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Cognitive Enhancement Drug Use among University Students: The Role of Perfectionism and Perceived Stress.

Andres, L.M. (2019) Cognitive Enhancement Drug Use among University Students: The Role of Perfectionism and Perceived Stress.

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Abstract:Background: The topic of cognitive enhancement (CE) drug use is getting increased attention in media as well as in academic literature. Previous research suggests, that the use of prescription drugs to enhance one’s cognitive capacities is particularly common among individuals in cognitively demanding surroundings, such as universities and schools. Research has shown, that work /study-related stress can have a positive relationship with CE drug use. Furthermore, personality traits can have a positive relationship with CE drug use. The personality trait perfectionism is indicated by literature to be positively related to the perceived level of stress and to a positive attitude towards CE drug use. Therefore, the aim of the study is to expand the understanding of how perfectionism can influence students’ tendency to use CE drugs, with stress acting as a mediator in this relationship. Methods: The participants in this study (n = 244) were recruited via convenience sampling. In total, 77 percent of the respondents were female, while 23 percent of them were male. The majority of participants were of German nationality (80.7%) followed by the Dutch (11.1%). The age ranged from 18 to 28 with a mean of 20.65. The study was conducted as a quantitative cross-sectional online survey, in which CE drug use, stress, and perfectionism were assessed. Correlation analyses were executed to determine the strength and direction of the relationship between the main study variables. The mediation effect of stress was tested using the PROCESS macro model. Results: The results showed that neither the overall level of perfectionism nor the perceived level of stress had a significant relationship with students’ overall CE drug use. Inferentially, stress is not a mediator in this relationship. Nevertheless, the three dimensions of perfectionism showed different correlations with CE drug use and stress. Furthermore, the results revealed a positive relationship between students’ perceived stress and their level of perfectionism. Conclusion: This study supports perfectionism as a multidimensional construct, as the three global factors showed different relationships to stress and CE drug use. Although the proposed mediation model was rejected, significant relationships were found, that suggest a link between the main study variables and can provide insight and inspiration for future research. Furthermore, it was discovered that more students used illicit drugs for cognitive enhancement than prescription drugs. Future research is needed to investigate illicit and prescription drugs in relation to CE drug use and to identify other possible predictors of CE drug use.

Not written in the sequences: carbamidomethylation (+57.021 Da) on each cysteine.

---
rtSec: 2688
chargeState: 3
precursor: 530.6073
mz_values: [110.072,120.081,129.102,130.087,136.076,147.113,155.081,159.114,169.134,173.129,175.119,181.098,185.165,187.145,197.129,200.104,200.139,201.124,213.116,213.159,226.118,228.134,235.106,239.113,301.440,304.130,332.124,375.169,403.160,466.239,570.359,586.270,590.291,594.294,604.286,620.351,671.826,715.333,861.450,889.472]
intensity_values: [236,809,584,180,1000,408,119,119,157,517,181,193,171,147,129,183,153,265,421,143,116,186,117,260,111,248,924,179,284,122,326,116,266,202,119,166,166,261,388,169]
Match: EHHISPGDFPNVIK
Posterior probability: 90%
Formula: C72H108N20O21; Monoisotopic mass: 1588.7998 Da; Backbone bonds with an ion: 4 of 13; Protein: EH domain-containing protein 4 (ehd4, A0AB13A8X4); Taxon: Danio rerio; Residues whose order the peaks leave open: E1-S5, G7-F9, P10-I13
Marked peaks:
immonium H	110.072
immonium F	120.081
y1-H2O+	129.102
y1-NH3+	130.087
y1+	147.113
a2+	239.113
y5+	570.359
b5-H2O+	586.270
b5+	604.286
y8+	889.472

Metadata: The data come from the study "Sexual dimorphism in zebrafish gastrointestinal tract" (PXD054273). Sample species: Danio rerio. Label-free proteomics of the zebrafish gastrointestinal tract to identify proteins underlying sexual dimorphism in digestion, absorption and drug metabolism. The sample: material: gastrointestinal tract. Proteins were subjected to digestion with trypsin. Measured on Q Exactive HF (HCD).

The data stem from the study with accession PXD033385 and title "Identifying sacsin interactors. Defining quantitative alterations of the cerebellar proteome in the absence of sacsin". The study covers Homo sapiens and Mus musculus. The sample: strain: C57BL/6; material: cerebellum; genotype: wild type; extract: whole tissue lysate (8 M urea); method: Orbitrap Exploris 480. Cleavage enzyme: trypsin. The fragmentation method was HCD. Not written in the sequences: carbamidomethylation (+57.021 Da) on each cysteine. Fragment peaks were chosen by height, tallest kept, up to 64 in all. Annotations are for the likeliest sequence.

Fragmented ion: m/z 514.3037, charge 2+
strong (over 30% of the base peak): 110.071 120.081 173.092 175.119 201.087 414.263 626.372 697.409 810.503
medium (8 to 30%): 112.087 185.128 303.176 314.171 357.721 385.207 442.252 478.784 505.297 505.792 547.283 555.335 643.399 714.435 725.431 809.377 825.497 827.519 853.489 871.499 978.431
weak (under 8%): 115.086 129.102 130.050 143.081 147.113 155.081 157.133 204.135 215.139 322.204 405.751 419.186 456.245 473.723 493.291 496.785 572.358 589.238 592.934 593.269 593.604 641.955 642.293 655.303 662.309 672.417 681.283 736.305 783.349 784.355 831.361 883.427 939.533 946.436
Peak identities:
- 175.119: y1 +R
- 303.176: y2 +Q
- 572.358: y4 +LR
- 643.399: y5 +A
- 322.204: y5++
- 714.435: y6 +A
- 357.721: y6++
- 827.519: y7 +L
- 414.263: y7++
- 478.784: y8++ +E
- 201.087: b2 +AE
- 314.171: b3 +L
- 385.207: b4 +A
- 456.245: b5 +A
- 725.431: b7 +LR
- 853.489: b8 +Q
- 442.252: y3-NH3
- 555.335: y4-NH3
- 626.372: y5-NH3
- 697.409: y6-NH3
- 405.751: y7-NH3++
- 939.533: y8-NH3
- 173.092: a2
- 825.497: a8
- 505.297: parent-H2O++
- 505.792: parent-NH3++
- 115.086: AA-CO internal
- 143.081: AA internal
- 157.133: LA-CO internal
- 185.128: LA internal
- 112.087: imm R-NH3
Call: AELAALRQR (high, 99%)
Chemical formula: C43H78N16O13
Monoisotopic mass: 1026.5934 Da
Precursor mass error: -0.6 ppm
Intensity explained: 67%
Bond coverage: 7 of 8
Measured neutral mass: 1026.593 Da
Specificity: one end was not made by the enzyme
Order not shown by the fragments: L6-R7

Item Type:Essay (Bachelor)
Faculty:BMS: Behavioural, Management and Social Sciences
Subject:77 psychology
Programme:Psychology BSc (56604)
Link to this item:http://purl.utwente.nl/essays/78411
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